These are the top 10 cities for registered nurses

If you live in California or Massachusetts, you’re in luck!

These are the top 10 cities for registered nurses

The health care industry is in the middle of a huge growth spurt. Last month, the industry accounted for more than 600,000 help wanted ads, the third consecutive month it hit that mark, according to the latest data from Wanted Analytics.

In particular, registered nurses positions are increasing at a blazing clip, the data shows. RN jobs are expected to rise by 19% through 2022, according to the Bureau of Labor Statistics. These nurses earn an average of $57,000 annually, according to PayScale.

With all of these positions up for grabs, you might be wondering which U.S. cities are considered the best for RNs. According to data from ValuePenguin, a New York-based personal finance website that offers in-depth research and tools, you’re in luck if you live in California or Massachusetts. Cities in these two states make up the top four slots and account for 10 out of the top 25.

“We do this study for a variety of a careers, aiming to educate—perhaps even entertain—professionals about where their cities rank,” says ValuePenguin associate editor Andrew Pentis. “Basically, we set out to find the best city for each profession, and we reach our conclusions by looking at various data points: average annual salary, number of jobs, cost of living and location quotient (a way of quantifying how concentrated a particular industry, cluster, occupation, or demographic group is in a region as compared to the nation).”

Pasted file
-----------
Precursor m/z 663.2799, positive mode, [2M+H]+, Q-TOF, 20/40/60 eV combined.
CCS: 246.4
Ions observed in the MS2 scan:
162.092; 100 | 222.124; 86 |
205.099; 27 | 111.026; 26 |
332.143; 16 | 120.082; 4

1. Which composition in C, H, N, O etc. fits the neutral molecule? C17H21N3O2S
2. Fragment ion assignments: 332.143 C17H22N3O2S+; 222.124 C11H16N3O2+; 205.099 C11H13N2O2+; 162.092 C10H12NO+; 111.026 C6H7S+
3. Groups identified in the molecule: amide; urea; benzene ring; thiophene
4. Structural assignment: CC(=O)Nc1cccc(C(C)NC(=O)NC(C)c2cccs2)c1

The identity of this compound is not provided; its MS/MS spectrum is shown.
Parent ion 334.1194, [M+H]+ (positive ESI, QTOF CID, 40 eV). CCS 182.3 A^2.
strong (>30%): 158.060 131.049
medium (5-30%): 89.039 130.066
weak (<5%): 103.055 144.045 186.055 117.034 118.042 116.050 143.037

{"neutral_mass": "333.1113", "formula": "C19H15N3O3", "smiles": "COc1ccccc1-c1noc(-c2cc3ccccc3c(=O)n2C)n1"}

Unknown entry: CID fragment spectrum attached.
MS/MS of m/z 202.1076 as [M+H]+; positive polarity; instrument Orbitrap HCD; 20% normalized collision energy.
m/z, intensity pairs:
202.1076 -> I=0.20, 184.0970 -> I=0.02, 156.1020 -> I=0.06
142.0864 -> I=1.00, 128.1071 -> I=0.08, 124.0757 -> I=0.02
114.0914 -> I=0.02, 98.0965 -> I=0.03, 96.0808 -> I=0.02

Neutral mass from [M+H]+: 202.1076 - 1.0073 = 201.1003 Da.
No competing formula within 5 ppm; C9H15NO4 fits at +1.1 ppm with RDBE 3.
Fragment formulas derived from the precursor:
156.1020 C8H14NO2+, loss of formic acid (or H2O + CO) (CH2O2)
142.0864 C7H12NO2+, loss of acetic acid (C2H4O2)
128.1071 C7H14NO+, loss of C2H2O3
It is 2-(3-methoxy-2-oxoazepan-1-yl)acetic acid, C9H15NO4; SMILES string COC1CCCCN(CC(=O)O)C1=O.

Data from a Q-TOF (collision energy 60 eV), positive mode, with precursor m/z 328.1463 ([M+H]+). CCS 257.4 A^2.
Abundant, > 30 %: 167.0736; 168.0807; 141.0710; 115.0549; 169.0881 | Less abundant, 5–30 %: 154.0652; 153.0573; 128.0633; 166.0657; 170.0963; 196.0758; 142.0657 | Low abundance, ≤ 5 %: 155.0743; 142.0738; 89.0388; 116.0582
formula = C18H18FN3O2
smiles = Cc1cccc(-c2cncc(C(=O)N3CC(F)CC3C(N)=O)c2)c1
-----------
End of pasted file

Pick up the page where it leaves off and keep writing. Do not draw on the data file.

These are the top 10 cities according to ValuePenguin’s study:

  1. Redding, California
  2. Lawrence, Massachusetts
  3. Hanford, California
  4. Worcester, Massachusetts
  5. Ann Arbor, Michigan
  6. Chico, California
  7. New Haven, Connecticut
  8. Boston
  9. Rochester, Minnesota
  10. Durham, North Carolina

Pentis says whenever ValuePenguin conducts a best city study, the company doesn’t have particular expectations for how it will turn out. “We try to let the data determine the results.”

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